Fireman Emerson Cloman
Believed to be aboard the USS Jarvis in the waters between Guadalcanal and Florida Island when its antiaircraft fire consumed a Japanese plane and its torpedo exploded against Jarvis’s side near the forward fireroom stopping her dead in the water and killing 14 crewmen. Her crew jettisoned the port torpedoes and quickly brought under control the fires that followed the explosion. USS Dewey DD-349 towed her to shallow anchorage off Lunga Point; and, after the attack, she crossed "Iron-bottom Sound" to Tulagi, where she transferred her seven wounded and commenced emergency repairs.
Despite a 50-foot gash in her side, she was considered seaworthy and ordered to proceed under cover of darkness to Efate, New Hebrides, escorted by the minesweeper Hovey . Apparently unaware of the order because her radios had been disabled, her skipper, Lt. Comdr. William W. Graham Jr., decided to steam to Sydney, Australia, for immediate repairs from USS Dobbin AD-3. Unnoticed by her own ships, Jarvis departed Tulagi at midnight 9 August and moved slowly westward through "Iron bottom Sound" and between Savo Island and Cape Esperance. At 0134 she passed 3,000 yards northward of Rear Admiral Mikaqwa’s cruisers, steaming to meet the Americans at the costly Battle of Salvo Island. Mistaking her for a cruiser of the New Zealand Achilles -class, they fired torpedoes, and destroyerYunagi later engaged her briefly, all without effect.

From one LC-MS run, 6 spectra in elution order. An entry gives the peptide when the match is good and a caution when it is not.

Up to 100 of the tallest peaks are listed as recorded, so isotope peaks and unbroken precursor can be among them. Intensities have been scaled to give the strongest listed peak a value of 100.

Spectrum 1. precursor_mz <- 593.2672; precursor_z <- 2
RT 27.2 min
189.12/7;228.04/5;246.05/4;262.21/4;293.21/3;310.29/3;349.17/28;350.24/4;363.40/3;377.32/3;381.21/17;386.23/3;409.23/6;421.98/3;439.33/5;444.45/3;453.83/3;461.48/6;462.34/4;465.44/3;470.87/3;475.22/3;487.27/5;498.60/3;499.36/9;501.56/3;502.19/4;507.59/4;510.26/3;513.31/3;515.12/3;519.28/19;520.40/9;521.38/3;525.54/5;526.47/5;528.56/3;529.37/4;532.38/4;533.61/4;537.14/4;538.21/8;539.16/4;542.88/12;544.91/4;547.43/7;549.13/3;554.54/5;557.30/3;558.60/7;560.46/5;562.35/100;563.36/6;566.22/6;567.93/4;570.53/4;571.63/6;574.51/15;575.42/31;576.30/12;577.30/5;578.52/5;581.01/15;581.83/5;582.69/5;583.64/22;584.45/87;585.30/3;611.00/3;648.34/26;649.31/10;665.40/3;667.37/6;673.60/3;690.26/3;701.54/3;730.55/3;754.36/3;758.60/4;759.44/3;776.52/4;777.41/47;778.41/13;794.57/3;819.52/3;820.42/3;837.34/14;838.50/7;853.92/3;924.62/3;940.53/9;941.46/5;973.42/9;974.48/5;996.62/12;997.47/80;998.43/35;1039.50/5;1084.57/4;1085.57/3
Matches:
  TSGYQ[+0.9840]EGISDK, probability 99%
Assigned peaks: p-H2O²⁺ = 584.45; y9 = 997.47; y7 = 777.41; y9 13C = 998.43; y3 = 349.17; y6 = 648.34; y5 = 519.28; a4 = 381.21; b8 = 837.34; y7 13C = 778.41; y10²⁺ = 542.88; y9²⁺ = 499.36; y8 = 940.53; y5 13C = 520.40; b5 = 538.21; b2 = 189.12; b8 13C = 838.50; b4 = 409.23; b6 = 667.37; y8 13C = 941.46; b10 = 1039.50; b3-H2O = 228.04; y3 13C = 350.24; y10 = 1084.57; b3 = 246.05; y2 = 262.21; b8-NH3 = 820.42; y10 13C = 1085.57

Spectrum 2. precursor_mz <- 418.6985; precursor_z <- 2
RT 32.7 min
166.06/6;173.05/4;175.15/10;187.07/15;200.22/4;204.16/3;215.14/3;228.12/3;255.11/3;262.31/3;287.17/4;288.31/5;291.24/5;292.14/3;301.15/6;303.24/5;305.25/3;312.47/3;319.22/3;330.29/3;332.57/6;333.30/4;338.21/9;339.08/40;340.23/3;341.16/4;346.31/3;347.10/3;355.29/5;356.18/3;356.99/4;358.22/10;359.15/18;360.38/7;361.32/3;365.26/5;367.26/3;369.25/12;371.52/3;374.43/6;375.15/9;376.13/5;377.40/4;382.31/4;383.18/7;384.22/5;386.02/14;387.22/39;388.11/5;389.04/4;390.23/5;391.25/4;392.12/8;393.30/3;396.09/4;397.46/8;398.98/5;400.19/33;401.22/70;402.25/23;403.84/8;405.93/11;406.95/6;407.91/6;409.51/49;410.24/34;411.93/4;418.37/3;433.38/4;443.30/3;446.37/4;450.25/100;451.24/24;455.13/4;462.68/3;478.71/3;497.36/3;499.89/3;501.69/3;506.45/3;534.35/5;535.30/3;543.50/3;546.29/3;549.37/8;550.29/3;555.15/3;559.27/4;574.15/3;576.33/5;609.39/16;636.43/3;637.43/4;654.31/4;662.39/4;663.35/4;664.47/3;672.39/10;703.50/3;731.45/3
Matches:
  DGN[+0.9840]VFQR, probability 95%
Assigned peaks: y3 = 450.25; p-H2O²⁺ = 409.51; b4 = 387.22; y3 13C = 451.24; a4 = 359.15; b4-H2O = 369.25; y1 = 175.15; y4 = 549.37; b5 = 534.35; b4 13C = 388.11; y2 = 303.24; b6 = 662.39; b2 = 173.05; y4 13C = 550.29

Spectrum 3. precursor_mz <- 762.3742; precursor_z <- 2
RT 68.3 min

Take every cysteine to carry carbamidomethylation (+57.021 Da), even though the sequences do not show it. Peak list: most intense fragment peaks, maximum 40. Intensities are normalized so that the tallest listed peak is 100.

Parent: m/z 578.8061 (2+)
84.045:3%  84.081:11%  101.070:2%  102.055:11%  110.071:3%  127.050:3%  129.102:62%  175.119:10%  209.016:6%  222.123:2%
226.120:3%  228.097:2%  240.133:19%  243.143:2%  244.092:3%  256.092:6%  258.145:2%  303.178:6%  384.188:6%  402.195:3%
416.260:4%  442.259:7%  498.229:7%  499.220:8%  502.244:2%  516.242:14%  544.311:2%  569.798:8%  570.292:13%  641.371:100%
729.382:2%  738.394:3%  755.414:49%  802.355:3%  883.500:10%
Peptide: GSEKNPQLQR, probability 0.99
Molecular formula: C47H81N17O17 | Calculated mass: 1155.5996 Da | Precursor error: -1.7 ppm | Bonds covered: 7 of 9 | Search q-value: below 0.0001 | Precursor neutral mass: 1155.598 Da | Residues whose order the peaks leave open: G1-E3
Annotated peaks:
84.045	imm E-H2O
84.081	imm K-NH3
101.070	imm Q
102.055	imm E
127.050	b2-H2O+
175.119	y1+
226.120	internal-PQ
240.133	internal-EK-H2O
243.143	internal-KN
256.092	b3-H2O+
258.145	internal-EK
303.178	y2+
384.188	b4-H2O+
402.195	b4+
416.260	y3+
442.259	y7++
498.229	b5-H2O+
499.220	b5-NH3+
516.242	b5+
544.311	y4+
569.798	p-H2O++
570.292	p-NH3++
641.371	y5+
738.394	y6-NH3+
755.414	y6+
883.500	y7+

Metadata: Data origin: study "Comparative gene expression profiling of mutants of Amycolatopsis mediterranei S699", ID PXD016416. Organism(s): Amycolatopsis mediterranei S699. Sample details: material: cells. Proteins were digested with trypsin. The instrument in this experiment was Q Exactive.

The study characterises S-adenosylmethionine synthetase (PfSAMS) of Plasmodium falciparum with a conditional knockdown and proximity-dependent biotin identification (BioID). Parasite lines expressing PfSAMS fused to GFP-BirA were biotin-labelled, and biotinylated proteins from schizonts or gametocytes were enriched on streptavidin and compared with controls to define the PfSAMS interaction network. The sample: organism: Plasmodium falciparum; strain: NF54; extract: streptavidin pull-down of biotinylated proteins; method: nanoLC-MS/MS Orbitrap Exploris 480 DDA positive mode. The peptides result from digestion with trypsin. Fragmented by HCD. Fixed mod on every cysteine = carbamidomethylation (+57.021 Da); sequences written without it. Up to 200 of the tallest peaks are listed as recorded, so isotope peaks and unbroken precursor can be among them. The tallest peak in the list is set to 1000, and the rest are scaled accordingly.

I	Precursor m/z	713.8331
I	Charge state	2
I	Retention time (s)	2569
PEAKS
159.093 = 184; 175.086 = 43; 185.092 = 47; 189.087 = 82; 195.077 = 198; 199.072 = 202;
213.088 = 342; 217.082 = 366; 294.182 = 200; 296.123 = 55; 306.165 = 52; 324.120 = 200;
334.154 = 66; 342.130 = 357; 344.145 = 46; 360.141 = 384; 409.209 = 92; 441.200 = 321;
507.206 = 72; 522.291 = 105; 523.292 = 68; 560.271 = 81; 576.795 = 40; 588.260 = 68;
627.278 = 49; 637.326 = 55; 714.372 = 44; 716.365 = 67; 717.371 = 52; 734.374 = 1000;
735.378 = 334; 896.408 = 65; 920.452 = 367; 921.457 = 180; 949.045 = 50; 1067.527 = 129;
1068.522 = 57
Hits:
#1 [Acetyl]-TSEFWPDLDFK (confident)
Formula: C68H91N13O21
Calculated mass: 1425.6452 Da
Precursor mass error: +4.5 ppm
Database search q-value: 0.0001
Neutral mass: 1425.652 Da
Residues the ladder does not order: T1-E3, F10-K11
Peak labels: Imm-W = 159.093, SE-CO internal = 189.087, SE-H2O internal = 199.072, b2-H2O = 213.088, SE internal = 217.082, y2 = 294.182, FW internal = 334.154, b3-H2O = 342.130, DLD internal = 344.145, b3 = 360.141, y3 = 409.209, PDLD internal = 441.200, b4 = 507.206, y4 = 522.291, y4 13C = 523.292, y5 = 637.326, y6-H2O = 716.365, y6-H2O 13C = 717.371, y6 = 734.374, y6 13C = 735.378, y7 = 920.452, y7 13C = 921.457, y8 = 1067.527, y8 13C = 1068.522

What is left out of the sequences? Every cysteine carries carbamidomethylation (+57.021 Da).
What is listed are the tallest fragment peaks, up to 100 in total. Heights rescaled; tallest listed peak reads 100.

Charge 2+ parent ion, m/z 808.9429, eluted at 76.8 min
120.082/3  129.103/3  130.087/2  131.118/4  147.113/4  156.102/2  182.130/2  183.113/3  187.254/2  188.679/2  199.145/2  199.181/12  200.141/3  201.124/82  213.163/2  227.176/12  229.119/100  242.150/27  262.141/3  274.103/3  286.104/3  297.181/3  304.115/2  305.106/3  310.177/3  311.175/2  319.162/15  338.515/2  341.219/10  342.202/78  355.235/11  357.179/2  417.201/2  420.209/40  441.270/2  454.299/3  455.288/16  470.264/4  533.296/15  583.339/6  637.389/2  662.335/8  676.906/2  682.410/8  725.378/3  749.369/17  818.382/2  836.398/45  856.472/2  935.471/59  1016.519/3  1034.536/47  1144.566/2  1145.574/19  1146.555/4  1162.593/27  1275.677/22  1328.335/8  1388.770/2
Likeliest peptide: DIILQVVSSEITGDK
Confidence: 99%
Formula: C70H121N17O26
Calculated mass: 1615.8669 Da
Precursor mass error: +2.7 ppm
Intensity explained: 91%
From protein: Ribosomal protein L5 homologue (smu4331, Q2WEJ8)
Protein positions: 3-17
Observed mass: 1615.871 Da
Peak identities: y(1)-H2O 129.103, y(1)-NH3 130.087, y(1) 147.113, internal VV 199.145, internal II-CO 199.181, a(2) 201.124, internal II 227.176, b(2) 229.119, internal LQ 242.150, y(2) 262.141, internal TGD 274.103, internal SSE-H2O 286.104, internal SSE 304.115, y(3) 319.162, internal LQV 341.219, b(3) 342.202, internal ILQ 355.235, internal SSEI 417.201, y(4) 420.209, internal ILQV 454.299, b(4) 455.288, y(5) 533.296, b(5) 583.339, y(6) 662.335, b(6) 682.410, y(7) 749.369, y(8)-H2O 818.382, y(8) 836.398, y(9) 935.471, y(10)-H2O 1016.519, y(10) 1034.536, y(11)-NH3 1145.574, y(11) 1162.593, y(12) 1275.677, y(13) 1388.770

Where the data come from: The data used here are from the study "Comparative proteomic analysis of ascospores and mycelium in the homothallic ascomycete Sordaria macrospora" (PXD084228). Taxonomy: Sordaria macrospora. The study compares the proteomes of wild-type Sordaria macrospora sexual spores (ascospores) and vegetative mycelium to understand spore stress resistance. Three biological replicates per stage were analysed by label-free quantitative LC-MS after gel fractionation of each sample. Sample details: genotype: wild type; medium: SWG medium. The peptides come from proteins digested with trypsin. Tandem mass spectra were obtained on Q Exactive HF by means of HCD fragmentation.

The destroyer, continuing to retire westward, had little speed, no radio communications, and few operative guns; but she refused aid from USS Blue DD-387 upon being sighted at 0325. After daybreak a Saratoga -based scout plane sighted her 40 miles off Guadalcanal, trailing fuel oil and down by the bow. That was the last time Americans saw her.
The Japanese, however, still mistaking Jarvis for an escaping cruiser, dispatched 31 planes from Rabaul to search out and destroy her. Once discovered, the determined, but badly damaged, destroyer was no match for bombers raking the ship with bullets and torpedoes. According to Japanese records, Jarvis "split and sank" at 1300 on 9 August. None of her 233 remaining crew survived the onslaught
Fireman Cloman is forever memorialized on the Tablets of the Missing at Manila American Cemetery.